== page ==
But can always contrive to obtain a short loan of them;
And Basil, no doubt,

Had brought matters about,

If the little old woman would but have spoke out,'
So far as to get for her one of those tickets,

Or passes which clear both the great gates and wickets;
So that after a grill,

Or short turn on the Mill,

And with no worse a singeing, to purge her iniquity,
Than a Freemason gets in The Lodge of Antiquity,'
She'd have rubbed off old scores,

C

Popped out of doors,

And sheered off at once for a happier port,

Like a white-washed Insolvent that's gone through the Court.'

But Basil was one

Who was not to be done

By any one, either in earnest or fun ;

The cunning old beads-telling son of a gun,

In all bargains, unless he'd his quid for his quo,

Would shake his bald pate, and pronounce it' No Go.'

So, unless you're a dunce,
You'll see clearly at once,

When you come to consider the facts of the case, he,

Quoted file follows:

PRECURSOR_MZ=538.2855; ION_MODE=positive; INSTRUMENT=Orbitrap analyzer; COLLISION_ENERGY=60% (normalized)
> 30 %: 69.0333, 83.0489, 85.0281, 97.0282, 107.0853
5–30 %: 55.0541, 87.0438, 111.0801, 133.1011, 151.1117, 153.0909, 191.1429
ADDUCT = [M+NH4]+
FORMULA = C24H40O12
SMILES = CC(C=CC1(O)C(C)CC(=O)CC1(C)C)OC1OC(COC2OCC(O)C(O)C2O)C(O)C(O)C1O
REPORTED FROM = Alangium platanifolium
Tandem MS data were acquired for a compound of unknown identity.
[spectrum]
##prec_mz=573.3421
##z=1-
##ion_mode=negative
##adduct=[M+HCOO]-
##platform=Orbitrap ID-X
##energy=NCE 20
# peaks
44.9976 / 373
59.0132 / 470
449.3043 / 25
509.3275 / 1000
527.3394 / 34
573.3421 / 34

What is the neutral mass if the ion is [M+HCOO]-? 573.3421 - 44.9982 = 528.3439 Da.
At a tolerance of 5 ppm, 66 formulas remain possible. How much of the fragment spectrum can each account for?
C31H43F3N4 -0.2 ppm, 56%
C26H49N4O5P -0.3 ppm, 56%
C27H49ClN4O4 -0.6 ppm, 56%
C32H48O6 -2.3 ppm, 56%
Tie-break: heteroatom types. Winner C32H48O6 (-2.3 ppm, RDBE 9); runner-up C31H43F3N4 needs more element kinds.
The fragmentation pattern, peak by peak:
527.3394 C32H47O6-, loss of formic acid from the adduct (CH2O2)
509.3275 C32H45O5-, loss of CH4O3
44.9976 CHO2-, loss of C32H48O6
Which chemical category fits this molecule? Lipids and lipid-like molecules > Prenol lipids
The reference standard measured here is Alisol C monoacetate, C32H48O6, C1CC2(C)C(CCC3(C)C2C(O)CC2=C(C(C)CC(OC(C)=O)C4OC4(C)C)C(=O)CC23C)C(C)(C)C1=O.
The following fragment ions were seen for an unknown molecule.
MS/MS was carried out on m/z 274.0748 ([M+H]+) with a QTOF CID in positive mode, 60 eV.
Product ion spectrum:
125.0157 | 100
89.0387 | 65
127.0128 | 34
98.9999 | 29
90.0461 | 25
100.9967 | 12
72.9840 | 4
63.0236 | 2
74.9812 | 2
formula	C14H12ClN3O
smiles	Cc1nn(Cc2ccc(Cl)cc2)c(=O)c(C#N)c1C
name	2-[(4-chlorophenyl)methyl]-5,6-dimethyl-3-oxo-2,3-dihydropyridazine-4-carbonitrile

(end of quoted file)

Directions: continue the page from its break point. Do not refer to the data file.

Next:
Of course, never gave her his Vade in pace;

And the consequence was, when the last mortal throe
Released her pale Ghost from these regions of woe,
The little old Woman had nowhere to go!

For what could she do?
She very well knew

If she went to the gates I have mentioned to you,
Without Basil's, or some other passport to show,
The Cheque-takers never would let her go through;
While, as to the other place, e'en had she tried it,
And really had wished it as much as she shied it,
(For no one who knows what it is can abide it,)
Had she knocked at the portal with ne'er so much din,
Though she'd died in what folks at Rome call 'Mortal sin,'
Yet Old Nick, for the life of him, daren't take her in-
As she'd not been turned formally out of the pale,'